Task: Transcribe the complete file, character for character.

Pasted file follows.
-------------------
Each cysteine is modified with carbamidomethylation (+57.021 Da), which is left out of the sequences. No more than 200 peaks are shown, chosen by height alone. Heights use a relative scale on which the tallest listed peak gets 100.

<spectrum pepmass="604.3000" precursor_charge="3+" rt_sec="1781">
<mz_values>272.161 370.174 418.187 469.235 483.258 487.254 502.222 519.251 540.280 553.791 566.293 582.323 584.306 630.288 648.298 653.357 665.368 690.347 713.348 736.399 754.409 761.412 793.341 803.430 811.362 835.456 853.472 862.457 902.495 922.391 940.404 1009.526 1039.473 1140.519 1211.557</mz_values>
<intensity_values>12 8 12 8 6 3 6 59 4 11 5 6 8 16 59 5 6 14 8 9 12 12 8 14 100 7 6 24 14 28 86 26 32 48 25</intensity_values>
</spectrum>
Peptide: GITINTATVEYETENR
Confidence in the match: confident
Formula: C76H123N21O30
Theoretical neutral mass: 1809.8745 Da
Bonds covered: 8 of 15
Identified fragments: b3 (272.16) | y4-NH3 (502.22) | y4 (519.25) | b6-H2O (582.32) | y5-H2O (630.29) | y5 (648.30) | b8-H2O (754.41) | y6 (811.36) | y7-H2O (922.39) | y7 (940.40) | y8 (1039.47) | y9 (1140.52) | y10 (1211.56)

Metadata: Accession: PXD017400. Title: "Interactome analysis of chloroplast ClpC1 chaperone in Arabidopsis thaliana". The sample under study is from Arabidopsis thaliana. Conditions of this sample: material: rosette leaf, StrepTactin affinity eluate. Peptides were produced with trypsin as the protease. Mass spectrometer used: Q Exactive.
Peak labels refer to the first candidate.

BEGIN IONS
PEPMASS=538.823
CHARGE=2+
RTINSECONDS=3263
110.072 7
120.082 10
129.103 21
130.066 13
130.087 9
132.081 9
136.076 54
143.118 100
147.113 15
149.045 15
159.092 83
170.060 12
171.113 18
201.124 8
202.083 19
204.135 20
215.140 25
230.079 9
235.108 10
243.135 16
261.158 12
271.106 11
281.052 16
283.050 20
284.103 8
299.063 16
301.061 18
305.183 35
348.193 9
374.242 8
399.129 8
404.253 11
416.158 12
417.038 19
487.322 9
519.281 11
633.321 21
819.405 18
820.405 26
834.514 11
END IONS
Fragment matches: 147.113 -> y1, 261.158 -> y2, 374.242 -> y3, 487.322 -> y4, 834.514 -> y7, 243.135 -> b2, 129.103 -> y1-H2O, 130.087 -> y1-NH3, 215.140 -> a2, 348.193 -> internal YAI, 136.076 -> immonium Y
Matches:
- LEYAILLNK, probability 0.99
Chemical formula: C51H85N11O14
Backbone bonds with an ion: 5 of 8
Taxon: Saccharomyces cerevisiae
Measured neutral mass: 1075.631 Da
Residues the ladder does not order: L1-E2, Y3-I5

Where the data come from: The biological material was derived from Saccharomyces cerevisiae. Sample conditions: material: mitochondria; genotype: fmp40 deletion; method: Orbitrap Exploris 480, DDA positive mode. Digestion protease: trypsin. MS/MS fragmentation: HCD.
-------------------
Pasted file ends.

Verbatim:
Each cysteine is modified with carbamidomethylation (+57.021 Da), which is left out of the sequences. No more than 200 peaks are shown, chosen by height alone. Heights use a relative scale on which the tallest listed peak gets 100.

<spectrum pepmass="604.3000" precursor_charge="3+" rt_sec="1781">
<mz_values>272.161 370.174 418.187 469.235 483.258 487.254 502.222 519.251 540.280 553.791 566.293 582.323 584.306 630.288 648.298 653.357 665.368 690.347 713.348 736.399 754.409 761.412 793.341 803.430 811.362 835.456 853.472 862.457 902.495 922.391 940.404 1009.526 1039.473 1140.519 1211.557</mz_values>
<intensity_values>12 8 12 8 6 3 6 59 4 11 5 6 8 16 59 5 6 14 8 9 12 12 8 14 100 7 6 24 14 28 86 26 32 48 25</intensity_values>
</spectrum>
Peptide: GITINTATVEYETENR
Confidence in the match: confident
Formula: C76H123N21O30
Theoretical neutral mass: 1809.8745 Da
Bonds covered: 8 of 15
Identified fragments: b3 (272.16) | y4-NH3 (502.22) | y4 (519.25) | b6-H2O (582.32) | y5-H2O (630.29) | y5 (648.30) | b8-H2O (754.41) | y6 (811.36) | y7-H2O (922.39) | y7 (940.40) | y8 (1039.47) | y9 (1140.52) | y10 (1211.56)

Metadata: Accession: PXD017400. Title: "Interactome analysis of chloroplast ClpC1 chaperone in Arabidopsis thaliana". The sample under study is from Arabidopsis thaliana. Conditions of this sample: material: rosette leaf, StrepTactin affinity eluate. Peptides were produced with trypsin as the protease. Mass spectrometer used: Q Exactive.
Peak labels refer to the first candidate.

BEGIN IONS
PEPMASS=538.823
CHARGE=2+
RTINSECONDS=3263
110.072 7
120.082 10
129.103 21
130.066 13
130.087 9
132.081 9
136.076 54
143.118 100
147.113 15
149.045 15
159.092 83
170.060 12
171.113 18
201.124 8
202.083 19
204.135 20
215.140 25
230.079 9
235.108 10
243.135 16
261.158 12
271.106 11
281.052 16
283.050 20
284.103 8
299.063 16
301.061 18
305.183 35
348.193 9
374.242 8
399.129 8
404.253 11
416.158 12
417.038 19
487.322 9
519.281 11
633.321 21
819.405 18
820.405 26
834.514 11
END IONS
Fragment matches: 147.113 -> y1, 261.158 -> y2, 374.242 -> y3, 487.322 -> y4, 834.514 -> y7, 243.135 -> b2, 129.103 -> y1-H2O, 130.087 -> y1-NH3, 215.140 -> a2, 348.193 -> internal YAI, 136.076 -> immonium Y
Matches:
- LEYAILLNK, probability 0.99
Chemical formula: C51H85N11O14
Backbone bonds with an ion: 5 of 8
Taxon: Saccharomyces cerevisiae
Measured neutral mass: 1075.631 Da
Residues the ladder does not order: L1-E2, Y3-I5

Where the data come from: The biological material was derived from Saccharomyces cerevisiae. Sample conditions: material: mitochondria; genotype: fmp40 deletion; method: Orbitrap Exploris 480, DDA positive mode. Digestion protease: trypsin. MS/MS fragmentation: HCD.